Tuesday, February 12, 2013

Natural birth...what you need to know

·         Babies born naturally are usually born when they are ready. Elective caesareans typically take place a week or two before the expected due date. However, many babies if left to be born naturally are born at 41 or 42 weeks. If there was any miscalculation, a baby removed surgically could be at risk for prematurity and encounter respiratory problems as a result of under-developed lungs.          

·         Babies born by vaginal birth have considerable lower risk of respiratory problems. The compression of the baby’s thorax expels the amniotic fluid during the birth process and helps to prepare the lungs to breathe air. There is a high risk of respiratory distress syndrome in babies born by cesarean and a high risk of asthma.·          

·         The passage through the birth canal stimulates the baby’s cardiovascular system, which boosts blood circulation and primes the baby for birth. There is evidence that this process also has long term benefits for the baby’s co-ordination. Cranial osteopaths are reported to be able to determine whether a baby was born vaginally or by caesarean.·          

·         Babies born vaginally receive protective bacteria as they pass through the birth canal. These bacteria colonise in the intestine and are crucial for developing a balanced immune system, from childhood right through to adulthood.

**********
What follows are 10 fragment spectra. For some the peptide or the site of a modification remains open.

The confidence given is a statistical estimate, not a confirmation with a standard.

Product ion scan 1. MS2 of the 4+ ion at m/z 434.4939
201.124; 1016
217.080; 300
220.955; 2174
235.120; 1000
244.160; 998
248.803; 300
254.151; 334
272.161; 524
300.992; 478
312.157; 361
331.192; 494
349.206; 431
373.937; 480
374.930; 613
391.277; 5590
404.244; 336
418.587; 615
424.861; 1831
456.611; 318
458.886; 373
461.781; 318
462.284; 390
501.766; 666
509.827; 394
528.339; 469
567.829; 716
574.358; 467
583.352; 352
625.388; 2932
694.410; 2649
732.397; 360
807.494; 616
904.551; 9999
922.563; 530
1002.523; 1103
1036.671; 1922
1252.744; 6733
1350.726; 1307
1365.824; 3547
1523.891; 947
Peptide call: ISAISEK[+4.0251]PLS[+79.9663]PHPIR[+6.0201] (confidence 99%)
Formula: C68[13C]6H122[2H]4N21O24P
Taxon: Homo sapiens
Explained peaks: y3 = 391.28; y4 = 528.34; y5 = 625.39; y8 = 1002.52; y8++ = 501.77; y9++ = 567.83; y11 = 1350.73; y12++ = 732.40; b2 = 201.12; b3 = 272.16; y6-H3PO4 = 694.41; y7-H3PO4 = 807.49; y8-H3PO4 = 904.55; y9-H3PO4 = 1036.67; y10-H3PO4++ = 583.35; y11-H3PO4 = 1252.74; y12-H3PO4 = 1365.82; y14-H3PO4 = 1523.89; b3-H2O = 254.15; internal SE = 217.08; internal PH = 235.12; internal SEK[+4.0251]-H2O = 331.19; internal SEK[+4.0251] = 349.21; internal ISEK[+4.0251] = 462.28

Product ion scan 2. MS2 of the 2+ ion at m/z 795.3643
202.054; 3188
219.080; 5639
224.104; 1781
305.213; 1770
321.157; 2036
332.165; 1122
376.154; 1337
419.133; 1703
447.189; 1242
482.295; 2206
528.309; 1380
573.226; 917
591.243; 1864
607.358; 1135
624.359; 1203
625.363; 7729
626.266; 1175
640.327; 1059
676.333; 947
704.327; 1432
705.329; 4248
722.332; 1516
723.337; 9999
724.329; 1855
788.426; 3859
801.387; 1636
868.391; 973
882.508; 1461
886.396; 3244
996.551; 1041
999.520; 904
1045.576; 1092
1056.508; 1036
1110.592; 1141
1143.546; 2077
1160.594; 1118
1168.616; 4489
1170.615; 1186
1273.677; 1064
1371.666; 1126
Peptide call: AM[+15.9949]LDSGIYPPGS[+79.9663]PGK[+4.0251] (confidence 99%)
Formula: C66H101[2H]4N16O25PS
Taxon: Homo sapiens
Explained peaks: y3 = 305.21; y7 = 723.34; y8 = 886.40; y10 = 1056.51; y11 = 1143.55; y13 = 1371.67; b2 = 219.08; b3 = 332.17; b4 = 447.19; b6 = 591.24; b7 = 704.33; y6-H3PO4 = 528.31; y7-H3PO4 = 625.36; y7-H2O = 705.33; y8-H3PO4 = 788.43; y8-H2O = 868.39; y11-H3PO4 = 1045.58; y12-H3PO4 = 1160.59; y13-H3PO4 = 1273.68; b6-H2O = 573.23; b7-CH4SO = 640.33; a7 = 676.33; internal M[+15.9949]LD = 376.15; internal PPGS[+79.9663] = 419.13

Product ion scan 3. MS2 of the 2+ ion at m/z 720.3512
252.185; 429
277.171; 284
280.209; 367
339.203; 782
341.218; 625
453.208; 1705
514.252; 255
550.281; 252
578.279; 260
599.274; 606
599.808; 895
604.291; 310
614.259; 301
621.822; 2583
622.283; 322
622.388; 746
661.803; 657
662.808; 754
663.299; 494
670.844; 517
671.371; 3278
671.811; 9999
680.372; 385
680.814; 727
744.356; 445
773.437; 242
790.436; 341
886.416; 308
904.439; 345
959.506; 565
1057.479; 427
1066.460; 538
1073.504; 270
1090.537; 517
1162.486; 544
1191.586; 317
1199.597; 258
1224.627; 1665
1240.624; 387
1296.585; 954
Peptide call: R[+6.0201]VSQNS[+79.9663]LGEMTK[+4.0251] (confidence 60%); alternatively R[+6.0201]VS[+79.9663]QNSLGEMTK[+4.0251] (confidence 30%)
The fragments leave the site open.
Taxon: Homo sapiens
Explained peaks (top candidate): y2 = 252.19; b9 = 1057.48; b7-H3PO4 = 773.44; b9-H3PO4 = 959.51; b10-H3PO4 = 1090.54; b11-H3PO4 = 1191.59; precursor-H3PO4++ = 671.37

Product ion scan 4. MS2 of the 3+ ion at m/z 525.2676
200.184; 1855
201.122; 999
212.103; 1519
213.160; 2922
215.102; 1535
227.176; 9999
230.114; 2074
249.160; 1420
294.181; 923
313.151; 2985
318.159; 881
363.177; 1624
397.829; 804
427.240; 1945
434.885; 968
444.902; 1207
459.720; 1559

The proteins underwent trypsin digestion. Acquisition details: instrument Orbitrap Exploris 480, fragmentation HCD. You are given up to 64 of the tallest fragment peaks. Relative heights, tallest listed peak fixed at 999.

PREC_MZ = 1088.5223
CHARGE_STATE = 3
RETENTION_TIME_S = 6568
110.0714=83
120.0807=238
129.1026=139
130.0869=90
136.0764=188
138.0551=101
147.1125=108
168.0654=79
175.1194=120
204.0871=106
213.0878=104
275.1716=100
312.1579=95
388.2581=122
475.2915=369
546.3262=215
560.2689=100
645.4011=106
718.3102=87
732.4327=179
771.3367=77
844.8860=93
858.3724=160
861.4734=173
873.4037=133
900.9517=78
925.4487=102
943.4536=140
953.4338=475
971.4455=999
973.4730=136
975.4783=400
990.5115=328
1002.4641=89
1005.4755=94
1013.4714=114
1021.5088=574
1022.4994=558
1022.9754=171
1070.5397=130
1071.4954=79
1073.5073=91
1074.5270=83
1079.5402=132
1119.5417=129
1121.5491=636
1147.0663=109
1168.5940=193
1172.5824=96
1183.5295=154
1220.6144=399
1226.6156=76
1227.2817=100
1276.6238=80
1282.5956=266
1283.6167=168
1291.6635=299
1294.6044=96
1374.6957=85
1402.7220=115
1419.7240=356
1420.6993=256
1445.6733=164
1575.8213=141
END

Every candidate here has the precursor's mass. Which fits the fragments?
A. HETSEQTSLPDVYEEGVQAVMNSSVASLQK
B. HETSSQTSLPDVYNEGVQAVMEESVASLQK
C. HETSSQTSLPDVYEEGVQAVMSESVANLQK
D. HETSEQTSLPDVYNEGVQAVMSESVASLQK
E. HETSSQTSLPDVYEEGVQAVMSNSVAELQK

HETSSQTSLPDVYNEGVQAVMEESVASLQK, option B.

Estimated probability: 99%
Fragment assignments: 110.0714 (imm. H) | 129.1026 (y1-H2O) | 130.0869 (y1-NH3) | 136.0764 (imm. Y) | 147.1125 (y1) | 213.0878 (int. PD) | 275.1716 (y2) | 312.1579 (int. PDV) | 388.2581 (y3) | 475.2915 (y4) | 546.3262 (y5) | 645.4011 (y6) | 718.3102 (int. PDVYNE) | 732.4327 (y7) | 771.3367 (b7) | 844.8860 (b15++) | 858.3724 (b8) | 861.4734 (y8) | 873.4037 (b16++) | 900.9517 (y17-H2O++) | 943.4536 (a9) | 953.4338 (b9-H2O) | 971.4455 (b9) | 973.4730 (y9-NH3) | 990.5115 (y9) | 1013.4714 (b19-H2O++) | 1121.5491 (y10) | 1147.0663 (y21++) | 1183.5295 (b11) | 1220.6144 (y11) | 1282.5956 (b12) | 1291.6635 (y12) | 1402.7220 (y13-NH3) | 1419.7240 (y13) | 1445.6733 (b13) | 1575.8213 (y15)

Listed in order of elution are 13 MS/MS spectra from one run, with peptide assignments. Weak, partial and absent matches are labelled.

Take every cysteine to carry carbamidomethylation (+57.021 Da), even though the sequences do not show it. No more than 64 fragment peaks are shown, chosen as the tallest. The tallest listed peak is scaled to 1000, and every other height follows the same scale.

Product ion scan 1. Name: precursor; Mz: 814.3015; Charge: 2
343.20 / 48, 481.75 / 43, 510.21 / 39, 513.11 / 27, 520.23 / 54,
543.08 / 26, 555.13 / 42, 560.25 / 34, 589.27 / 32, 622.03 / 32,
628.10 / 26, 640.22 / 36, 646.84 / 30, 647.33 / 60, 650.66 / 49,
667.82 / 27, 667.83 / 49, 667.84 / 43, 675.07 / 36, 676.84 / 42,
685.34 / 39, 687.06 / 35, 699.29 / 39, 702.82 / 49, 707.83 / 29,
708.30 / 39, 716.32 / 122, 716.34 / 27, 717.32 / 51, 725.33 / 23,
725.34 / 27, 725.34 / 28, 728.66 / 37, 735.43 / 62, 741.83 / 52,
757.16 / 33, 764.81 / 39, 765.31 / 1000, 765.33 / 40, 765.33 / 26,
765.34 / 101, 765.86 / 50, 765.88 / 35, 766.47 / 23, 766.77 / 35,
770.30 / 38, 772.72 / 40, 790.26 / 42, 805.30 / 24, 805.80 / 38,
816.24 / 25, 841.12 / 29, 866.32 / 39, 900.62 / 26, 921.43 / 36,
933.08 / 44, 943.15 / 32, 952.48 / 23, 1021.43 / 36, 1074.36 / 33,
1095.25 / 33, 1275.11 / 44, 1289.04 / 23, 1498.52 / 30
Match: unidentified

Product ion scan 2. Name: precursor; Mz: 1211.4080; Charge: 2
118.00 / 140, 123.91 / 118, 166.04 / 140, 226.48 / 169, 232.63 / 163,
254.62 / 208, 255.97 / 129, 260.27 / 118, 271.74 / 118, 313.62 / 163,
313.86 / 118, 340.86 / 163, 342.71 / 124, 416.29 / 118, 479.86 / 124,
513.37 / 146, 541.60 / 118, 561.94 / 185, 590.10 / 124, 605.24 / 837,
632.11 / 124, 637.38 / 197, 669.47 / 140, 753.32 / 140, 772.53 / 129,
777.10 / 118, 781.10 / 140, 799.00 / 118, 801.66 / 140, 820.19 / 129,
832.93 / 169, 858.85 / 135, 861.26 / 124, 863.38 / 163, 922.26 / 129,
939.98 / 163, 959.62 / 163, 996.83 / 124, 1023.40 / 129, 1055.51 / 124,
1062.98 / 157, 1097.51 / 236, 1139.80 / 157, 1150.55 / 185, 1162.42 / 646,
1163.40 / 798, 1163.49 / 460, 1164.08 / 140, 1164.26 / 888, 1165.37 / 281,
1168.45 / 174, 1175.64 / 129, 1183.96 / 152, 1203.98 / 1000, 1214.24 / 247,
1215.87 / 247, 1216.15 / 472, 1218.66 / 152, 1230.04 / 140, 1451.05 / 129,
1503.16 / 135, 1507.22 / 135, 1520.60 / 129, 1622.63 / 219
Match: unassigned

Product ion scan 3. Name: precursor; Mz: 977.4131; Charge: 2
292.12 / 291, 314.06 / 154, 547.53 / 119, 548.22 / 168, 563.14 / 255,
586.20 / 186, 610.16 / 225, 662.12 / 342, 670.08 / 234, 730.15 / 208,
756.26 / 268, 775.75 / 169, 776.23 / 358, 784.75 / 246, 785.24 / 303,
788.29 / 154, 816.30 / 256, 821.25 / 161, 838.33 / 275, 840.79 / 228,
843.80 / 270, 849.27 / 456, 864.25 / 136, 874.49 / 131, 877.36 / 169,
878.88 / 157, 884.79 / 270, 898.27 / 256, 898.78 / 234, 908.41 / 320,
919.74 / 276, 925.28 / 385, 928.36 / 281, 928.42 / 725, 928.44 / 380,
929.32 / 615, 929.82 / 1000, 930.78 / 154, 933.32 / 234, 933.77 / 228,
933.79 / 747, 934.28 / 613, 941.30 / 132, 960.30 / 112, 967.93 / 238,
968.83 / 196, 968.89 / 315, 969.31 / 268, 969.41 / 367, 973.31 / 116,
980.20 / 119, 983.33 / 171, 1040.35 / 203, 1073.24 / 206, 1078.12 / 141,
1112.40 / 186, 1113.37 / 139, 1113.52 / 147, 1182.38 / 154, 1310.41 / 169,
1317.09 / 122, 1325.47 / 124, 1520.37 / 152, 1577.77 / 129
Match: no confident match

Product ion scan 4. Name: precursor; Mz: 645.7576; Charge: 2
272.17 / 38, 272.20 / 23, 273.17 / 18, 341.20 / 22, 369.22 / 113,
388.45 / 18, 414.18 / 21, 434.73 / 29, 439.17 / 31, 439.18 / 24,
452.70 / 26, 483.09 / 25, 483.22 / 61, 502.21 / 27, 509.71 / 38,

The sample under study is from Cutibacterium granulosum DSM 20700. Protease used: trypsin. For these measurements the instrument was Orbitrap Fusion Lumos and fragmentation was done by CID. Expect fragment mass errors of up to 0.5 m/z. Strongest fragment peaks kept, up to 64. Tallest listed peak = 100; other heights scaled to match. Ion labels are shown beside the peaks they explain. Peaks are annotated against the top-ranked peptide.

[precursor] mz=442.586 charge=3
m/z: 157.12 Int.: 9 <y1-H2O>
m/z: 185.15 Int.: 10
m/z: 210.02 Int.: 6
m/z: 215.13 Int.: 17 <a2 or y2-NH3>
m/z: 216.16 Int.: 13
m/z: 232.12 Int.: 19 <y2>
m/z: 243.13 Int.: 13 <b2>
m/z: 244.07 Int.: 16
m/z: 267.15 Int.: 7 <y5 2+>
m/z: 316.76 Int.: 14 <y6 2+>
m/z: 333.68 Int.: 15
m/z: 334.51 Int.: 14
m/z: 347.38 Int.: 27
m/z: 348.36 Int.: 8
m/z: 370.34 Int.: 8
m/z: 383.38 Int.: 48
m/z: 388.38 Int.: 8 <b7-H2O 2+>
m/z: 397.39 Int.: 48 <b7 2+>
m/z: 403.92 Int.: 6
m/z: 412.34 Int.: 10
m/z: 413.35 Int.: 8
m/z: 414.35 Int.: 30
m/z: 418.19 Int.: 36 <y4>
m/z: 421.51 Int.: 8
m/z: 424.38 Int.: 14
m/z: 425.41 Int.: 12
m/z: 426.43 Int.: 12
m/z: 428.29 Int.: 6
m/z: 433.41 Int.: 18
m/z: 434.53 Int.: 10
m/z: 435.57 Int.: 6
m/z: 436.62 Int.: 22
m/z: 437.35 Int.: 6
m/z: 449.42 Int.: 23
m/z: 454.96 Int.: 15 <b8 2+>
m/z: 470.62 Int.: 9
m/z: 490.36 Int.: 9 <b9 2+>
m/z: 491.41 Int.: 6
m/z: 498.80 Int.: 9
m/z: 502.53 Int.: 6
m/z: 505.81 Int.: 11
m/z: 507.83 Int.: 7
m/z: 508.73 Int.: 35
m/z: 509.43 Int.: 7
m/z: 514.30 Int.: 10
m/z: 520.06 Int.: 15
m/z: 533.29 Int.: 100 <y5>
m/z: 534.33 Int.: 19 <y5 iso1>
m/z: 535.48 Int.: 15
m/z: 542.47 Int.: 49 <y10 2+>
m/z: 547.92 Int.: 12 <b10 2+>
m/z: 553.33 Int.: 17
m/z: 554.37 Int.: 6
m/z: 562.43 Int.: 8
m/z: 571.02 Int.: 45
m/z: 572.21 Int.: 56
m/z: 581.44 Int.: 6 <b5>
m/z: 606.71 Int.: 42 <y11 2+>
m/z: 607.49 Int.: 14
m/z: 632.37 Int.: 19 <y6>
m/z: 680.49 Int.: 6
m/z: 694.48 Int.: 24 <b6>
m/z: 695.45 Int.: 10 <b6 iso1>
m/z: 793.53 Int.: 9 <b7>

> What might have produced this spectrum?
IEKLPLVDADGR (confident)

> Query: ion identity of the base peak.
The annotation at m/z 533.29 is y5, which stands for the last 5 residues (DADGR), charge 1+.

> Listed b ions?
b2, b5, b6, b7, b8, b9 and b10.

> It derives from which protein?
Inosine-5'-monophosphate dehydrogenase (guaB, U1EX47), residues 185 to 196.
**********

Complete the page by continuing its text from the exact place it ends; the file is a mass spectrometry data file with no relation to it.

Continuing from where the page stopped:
·         During a natural, vaginal birth babies benefit from hormonal surges in catecholamines during labor, which results in them being more alert and able to connect with their mothers at birth.          

·         Similarly, endorphins, nature’s ‘feel-good hormones, which are secreted during an unmedicated childbirth have been found in the placenta and umbilical cord. These hormones may help the baby adjust to life outside the womb as well as make the birth passage more comfortable for baby.          

·         Babies born by vaginal birth exhibit more interest in pre-breastfeeding behaviours such as sucking and massaging the mother's breasts. They are also reported to nurse for longer periods within the first 90 minutes after birth, which has many benefits for both the mother and the baby.
·         A European study in 2008 found that babies born vaginally had a 20% lower risk of developing type 1 diabetes than babies born surgically.          

·         The process of labor is reported to enable babies born vaginally to cope with stress better than those born dramatically by cesarean. Cesarean birth triggers a dramatic stress response which could set up a child to always over-respond to stress.
·         If the vaginal birth was drug-free, the baby will not experience any side-effects of medication administered during the process.         

·         Skin-to-skin contact between the mother and baby can occur easily after a natural birth. This has many physiological benefits to the baby including optimal brain development as well as better attachment and breastfeeding success.          

·         Newborns are less likely to be admitted to the intensive care unit if delivered vaginally.
Most babies born after 36 weeks are able to display all the following responses and reflexes. Babies born prematurely can have immature reflexes, sometimes contributing to them spending time in the Intensive Care Nursery. 

The normal reflexes and responses of a newborn baby can include: 

Rooting reflex
Sucking and swallowing
Gag reflex
'Startle' or Moro reflex
Crawling reflex
Grasping reflex
Walking and stepping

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